The idea of turmoil acting as a catalyst for creativity is a rather cruel one, as George Strakhov, chief strategy officer at DDB EMEA, points out, but is something that needs to be addressed. Looking at a war as a catalyst of anything but torment and devastation might seem naive, but the truth is that the effects will most probably span beyond the ‘now’ and into the foreseeable future, as Marcin Gaworski stated. There is no doubt that the world of Central and Eastern Europe turned on its head when Putin attacked Russia’s closest relative. With that act, “he completely broke down the mental models of millions of people on both sides of the border,” says George. “The world that these people knew was instantly destroyed, and a new, hostile, unpredictable, previously unimaginable world flooded all their senses. Even if they were lucky not to have their homes struck by missiles, they couldn’t help having their minds struck by the terrible new reality that didn’t match their mental models, and thus couldn’t be easily filtered out.”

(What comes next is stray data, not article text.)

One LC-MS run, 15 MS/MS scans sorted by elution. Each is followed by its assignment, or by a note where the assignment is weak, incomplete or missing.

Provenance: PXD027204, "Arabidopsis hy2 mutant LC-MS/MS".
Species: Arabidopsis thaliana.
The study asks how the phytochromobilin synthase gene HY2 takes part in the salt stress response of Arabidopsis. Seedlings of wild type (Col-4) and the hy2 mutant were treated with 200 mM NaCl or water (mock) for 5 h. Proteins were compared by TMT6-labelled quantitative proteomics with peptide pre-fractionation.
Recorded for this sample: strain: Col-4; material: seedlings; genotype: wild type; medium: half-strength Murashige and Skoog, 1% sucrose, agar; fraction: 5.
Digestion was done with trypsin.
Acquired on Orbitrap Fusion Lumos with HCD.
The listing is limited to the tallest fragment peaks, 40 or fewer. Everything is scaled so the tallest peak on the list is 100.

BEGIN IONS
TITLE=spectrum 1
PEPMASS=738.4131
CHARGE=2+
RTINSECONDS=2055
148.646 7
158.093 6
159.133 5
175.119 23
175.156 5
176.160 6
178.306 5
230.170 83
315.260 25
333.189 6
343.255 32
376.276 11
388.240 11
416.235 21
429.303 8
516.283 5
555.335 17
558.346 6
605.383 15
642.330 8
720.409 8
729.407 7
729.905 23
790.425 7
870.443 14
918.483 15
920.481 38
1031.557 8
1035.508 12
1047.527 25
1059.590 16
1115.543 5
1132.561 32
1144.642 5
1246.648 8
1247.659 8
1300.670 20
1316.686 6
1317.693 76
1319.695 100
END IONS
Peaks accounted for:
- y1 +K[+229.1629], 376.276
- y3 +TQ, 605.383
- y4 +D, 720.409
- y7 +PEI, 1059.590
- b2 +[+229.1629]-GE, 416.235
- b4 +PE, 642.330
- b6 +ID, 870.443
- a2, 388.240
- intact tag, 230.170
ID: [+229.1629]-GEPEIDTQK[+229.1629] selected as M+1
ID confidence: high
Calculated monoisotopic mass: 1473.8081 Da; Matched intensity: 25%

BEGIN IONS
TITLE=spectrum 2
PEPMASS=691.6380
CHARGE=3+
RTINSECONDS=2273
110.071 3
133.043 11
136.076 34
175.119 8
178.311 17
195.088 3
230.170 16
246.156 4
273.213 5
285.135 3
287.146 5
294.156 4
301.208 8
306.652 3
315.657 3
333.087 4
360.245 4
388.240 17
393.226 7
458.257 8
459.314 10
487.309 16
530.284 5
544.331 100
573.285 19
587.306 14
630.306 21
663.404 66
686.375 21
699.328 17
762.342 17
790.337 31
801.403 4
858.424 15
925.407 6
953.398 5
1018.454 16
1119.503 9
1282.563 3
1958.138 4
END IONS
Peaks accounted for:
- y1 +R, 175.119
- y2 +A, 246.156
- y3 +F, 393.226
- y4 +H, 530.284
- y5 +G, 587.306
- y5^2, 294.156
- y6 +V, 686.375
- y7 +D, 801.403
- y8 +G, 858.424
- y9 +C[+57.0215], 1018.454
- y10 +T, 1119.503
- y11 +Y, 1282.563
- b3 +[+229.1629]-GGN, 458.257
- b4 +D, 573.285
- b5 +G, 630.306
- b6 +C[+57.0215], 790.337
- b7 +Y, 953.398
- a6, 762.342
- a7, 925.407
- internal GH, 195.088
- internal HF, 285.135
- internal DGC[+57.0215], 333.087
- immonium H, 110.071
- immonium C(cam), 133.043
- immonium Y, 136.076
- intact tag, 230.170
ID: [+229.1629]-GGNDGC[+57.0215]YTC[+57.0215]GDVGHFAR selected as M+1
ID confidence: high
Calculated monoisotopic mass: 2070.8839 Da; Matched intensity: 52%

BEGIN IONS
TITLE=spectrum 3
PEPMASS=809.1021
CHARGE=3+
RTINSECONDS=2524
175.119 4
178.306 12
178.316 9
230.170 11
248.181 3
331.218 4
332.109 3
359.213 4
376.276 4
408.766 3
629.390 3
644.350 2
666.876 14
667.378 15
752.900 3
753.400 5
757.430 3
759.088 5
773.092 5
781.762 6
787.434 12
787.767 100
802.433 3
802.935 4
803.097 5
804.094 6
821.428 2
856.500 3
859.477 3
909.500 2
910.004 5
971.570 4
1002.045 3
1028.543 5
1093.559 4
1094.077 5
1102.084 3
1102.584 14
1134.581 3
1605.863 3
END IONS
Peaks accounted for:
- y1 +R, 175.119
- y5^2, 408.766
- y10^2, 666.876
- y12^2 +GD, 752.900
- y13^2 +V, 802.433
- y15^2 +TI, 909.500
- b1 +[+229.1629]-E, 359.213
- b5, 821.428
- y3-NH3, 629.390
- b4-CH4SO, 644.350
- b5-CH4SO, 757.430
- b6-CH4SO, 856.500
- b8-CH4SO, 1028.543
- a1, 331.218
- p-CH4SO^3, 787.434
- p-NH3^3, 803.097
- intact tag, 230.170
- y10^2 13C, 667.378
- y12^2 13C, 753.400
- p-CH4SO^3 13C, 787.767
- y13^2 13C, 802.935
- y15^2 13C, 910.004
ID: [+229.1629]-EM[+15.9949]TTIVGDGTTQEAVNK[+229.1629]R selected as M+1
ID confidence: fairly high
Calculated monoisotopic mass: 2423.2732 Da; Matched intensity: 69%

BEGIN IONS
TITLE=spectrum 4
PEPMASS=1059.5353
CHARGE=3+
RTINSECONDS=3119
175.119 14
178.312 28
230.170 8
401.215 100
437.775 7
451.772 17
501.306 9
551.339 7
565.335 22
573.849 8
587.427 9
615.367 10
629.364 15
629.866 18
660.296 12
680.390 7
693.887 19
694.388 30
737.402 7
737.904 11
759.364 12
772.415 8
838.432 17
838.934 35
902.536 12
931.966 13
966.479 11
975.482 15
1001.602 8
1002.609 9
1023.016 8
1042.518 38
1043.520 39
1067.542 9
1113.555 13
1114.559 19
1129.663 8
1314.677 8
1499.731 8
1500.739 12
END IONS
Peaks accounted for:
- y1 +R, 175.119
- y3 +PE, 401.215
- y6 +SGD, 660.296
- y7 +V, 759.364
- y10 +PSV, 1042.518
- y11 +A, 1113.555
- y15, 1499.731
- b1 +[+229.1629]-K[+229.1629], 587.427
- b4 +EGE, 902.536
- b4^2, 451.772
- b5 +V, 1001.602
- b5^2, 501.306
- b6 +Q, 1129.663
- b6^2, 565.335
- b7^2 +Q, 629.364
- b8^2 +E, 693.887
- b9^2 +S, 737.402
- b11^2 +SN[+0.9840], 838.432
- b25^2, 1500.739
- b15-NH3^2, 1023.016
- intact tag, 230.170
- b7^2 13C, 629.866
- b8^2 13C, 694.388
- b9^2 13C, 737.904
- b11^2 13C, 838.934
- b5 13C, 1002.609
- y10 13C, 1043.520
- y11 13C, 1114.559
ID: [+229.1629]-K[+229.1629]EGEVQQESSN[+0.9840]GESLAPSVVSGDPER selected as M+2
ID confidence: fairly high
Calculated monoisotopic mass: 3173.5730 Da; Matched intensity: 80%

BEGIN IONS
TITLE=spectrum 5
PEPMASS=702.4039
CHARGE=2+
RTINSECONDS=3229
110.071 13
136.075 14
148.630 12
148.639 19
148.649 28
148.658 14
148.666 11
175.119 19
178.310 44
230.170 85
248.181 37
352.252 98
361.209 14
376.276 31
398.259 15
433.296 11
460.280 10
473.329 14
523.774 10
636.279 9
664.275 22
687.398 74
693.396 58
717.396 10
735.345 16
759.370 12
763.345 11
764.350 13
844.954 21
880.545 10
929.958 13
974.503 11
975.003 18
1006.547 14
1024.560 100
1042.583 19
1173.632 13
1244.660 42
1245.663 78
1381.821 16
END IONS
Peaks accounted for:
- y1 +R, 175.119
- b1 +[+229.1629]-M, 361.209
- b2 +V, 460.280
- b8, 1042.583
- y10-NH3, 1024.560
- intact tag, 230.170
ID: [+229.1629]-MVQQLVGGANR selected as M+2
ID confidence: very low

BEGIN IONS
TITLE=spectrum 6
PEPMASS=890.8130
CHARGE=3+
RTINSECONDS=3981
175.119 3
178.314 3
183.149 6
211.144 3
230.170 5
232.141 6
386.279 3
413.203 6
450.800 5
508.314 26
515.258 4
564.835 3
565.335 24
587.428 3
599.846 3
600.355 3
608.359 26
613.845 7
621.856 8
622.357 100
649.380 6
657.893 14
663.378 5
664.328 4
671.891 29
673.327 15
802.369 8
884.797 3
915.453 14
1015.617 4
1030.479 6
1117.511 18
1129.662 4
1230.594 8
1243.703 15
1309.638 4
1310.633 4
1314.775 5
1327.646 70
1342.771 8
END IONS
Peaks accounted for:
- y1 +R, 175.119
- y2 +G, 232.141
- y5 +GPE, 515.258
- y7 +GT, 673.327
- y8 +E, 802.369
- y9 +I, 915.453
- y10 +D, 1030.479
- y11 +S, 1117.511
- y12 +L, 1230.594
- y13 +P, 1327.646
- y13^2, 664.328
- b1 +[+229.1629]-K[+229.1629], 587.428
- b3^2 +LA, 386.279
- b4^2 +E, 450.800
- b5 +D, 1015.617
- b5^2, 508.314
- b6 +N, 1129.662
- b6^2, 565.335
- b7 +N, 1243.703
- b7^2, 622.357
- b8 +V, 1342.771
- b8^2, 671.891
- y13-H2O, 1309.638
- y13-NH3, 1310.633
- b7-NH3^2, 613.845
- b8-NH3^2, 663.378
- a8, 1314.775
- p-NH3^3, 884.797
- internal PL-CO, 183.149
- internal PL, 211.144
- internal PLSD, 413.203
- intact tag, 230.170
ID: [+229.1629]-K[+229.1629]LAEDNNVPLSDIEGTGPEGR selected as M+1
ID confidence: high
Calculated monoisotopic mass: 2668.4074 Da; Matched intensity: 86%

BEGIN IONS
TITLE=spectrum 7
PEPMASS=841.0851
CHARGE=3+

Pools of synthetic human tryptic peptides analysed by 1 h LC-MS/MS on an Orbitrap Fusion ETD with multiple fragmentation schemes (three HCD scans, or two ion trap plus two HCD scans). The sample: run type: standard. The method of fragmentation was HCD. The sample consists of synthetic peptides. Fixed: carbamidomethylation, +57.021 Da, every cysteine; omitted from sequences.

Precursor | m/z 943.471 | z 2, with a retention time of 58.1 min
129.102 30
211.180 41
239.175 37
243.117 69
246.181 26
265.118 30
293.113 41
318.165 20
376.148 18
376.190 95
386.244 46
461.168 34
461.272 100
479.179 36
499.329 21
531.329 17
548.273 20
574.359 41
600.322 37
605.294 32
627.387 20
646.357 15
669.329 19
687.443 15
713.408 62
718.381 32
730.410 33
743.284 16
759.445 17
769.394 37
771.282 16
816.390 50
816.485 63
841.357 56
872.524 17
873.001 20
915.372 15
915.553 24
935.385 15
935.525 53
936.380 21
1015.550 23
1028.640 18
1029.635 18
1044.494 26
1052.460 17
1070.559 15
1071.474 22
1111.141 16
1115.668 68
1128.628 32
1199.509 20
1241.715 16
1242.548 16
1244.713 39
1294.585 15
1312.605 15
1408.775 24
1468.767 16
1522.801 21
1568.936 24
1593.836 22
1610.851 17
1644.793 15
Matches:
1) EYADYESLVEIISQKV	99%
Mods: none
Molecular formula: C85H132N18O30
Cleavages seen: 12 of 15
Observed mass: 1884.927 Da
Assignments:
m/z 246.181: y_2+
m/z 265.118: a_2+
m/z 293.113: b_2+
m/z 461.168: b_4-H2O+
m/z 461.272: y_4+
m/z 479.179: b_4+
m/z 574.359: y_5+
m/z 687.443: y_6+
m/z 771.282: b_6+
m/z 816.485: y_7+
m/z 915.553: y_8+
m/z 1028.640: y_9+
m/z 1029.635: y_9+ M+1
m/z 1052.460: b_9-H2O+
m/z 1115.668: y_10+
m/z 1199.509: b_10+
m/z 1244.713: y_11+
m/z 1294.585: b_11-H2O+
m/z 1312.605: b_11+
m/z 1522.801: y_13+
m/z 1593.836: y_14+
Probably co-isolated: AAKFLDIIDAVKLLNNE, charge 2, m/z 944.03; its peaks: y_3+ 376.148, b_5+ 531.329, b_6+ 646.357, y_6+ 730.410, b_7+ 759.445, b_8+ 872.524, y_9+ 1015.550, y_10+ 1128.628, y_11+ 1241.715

Here, it is important to also note the impact of the historical layer mentioned by Dimitar from WT Sofia– the constant state of anxiety that the countries of the Eastern Bloc have been living in, that permeates every aspect of society, and has now been maintained by real-life events. To George, considering how this relates with creativity in the region, there are three mass reactions seen within the community, two of which are tunnel vision and open eyes. “The silent majority managed to put their precuneuses into overdrive, double down on tunnel vision, fully extend their blinders and maximise their reality-distortion fields – all in a desperate and mostly subconscious effort to retain their identity. The brave minority met the situation with their eyes and minds open. They saw the new reality in all its terror and sprang into action, their resourcefulness and pragmatic creativity amplified by the shared stress. They knew that words, pictures, songs or ads could not stop bullets or shelter people. So they channelled their creativity and compassion into action.”